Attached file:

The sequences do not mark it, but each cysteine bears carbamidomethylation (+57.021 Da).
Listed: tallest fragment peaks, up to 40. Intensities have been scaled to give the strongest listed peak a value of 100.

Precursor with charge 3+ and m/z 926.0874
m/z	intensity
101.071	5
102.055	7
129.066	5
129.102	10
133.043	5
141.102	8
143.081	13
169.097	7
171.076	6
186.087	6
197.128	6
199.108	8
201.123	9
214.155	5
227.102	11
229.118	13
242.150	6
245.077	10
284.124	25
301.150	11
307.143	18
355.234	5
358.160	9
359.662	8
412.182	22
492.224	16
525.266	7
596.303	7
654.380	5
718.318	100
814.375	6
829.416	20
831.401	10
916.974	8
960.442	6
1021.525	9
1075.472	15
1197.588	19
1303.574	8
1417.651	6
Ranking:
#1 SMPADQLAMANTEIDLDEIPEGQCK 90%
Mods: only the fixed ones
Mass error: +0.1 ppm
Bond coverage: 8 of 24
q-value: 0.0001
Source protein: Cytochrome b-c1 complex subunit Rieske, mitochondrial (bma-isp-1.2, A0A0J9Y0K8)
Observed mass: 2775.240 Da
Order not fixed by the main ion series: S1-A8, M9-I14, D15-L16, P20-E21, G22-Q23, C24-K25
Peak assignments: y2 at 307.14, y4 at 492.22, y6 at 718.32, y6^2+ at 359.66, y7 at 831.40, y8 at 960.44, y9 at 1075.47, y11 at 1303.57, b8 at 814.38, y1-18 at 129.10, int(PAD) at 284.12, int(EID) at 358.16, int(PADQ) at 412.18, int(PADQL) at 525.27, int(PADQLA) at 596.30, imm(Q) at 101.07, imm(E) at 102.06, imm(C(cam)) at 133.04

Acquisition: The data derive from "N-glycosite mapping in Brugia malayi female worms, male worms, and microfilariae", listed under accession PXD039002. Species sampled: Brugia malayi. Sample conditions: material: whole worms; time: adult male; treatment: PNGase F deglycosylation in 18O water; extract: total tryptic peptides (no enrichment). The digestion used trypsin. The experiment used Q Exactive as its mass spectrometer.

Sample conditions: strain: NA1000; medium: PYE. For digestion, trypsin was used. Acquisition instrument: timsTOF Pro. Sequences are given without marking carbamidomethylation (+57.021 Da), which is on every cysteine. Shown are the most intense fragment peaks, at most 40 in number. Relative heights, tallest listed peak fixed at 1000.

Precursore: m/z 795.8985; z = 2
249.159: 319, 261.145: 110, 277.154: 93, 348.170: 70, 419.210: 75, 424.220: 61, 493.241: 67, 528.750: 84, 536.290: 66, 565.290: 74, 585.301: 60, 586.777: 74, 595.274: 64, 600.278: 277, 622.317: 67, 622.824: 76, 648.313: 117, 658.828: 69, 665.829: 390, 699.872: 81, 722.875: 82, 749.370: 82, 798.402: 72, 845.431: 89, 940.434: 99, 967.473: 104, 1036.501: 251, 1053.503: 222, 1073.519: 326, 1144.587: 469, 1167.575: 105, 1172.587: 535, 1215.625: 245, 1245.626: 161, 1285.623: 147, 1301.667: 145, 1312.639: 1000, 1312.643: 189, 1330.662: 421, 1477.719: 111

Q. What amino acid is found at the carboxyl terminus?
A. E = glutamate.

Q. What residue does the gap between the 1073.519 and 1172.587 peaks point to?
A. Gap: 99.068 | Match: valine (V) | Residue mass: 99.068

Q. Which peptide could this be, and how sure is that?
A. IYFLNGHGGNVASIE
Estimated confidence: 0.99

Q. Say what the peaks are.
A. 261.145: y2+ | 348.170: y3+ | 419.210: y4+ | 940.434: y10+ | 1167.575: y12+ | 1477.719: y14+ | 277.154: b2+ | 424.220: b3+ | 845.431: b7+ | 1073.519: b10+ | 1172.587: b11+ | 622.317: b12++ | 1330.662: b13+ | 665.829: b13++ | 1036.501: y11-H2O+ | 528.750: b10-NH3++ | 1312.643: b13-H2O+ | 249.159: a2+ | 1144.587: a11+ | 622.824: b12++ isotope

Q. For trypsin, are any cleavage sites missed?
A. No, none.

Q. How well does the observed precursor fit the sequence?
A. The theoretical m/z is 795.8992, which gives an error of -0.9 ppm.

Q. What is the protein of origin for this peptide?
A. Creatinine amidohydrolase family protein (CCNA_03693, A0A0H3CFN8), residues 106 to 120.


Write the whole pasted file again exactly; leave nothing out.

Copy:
The sequences do not mark it, but each cysteine bears carbamidomethylation (+57.021 Da).
Listed: tallest fragment peaks, up to 40. Intensities have been scaled to give the strongest listed peak a value of 100.

Precursor with charge 3+ and m/z 926.0874
m/z	intensity
101.071	5
102.055	7
129.066	5
129.102	10
133.043	5
141.102	8
143.081	13
169.097	7
171.076	6
186.087	6
197.128	6
199.108	8
201.123	9
214.155	5
227.102	11
229.118	13
242.150	6
245.077	10
284.124	25
301.150	11
307.143	18
355.234	5
358.160	9
359.662	8
412.182	22
492.224	16
525.266	7
596.303	7
654.380	5
718.318	100
814.375	6
829.416	20
831.401	10
916.974	8
960.442	6
1021.525	9
1075.472	15
1197.588	19
1303.574	8
1417.651	6
Ranking:
#1 SMPADQLAMANTEIDLDEIPEGQCK 90%
Mods: only the fixed ones
Mass error: +0.1 ppm
Bond coverage: 8 of 24
q-value: 0.0001
Source protein: Cytochrome b-c1 complex subunit Rieske, mitochondrial (bma-isp-1.2, A0A0J9Y0K8)
Observed mass: 2775.240 Da
Order not fixed by the main ion series: S1-A8, M9-I14, D15-L16, P20-E21, G22-Q23, C24-K25
Peak assignments: y2 at 307.14, y4 at 492.22, y6 at 718.32, y6^2+ at 359.66, y7 at 831.40, y8 at 960.44, y9 at 1075.47, y11 at 1303.57, b8 at 814.38, y1-18 at 129.10, int(PAD) at 284.12, int(EID) at 358.16, int(PADQ) at 412.18, int(PADQL) at 525.27, int(PADQLA) at 596.30, imm(Q) at 101.07, imm(E) at 102.06, imm(C(cam)) at 133.04

Acquisition: The data derive from "N-glycosite mapping in Brugia malayi female worms, male worms, and microfilariae", listed under accession PXD039002. Species sampled: Brugia malayi. Sample conditions: material: whole worms; time: adult male; treatment: PNGase F deglycosylation in 18O water; extract: total tryptic peptides (no enrichment). The digestion used trypsin. The experiment used Q Exactive as its mass spectrometer.

Sample conditions: strain: NA1000; medium: PYE. For digestion, trypsin was used. Acquisition instrument: timsTOF Pro. Sequences are given without marking carbamidomethylation (+57.021 Da), which is on every cysteine. Shown are the most intense fragment peaks, at most 40 in number. Relative heights, tallest listed peak fixed at 1000.

Precursore: m/z 795.8985; z = 2
249.159: 319, 261.145: 110, 277.154: 93, 348.170: 70, 419.210: 75, 424.220: 61, 493.241: 67, 528.750: 84, 536.290: 66, 565.290: 74, 585.301: 60, 586.777: 74, 595.274: 64, 600.278: 277, 622.317: 67, 622.824: 76, 648.313: 117, 658.828: 69, 665.829: 390, 699.872: 81, 722.875: 82, 749.370: 82, 798.402: 72, 845.431: 89, 940.434: 99, 967.473: 104, 1036.501: 251, 1053.503: 222, 1073.519: 326, 1144.587: 469, 1167.575: 105, 1172.587: 535, 1215.625: 245, 1245.626: 161, 1285.623: 147, 1301.667: 145, 1312.639: 1000, 1312.643: 189, 1330.662: 421, 1477.719: 111

Q. What amino acid is found at the carboxyl terminus?
A. E = glutamate.

Q. What residue does the gap between the 1073.519 and 1172.587 peaks point to?
A. Gap: 99.068 | Match: valine (V) | Residue mass: 99.068

Q. Which peptide could this be, and how sure is that?
A. IYFLNGHGGNVASIE
Estimated confidence: 0.99

Q. Say what the peaks are.
A. 261.145: y2+ | 348.170: y3+ | 419.210: y4+ | 940.434: y10+ | 1167.575: y12+ | 1477.719: y14+ | 277.154: b2+ | 424.220: b3+ | 845.431: b7+ | 1073.519: b10+ | 1172.587: b11+ | 622.317: b12++ | 1330.662: b13+ | 665.829: b13++ | 1036.501: y11-H2O+ | 528.750: b10-NH3++ | 1312.643: b13-H2O+ | 249.159: a2+ | 1144.587: a11+ | 622.824: b12++ isotope

Q. For trypsin, are any cleavage sites missed?
A. No, none.

Q. How well does the observed precursor fit the sequence?
A. The theoretical m/z is 795.8992, which gives an error of -0.9 ppm.

Q. What is the protein of origin for this peptide?
A. Creatinine amidohydrolase family protein (CCNA_03693, A0A0H3CFN8), residues 106 to 120.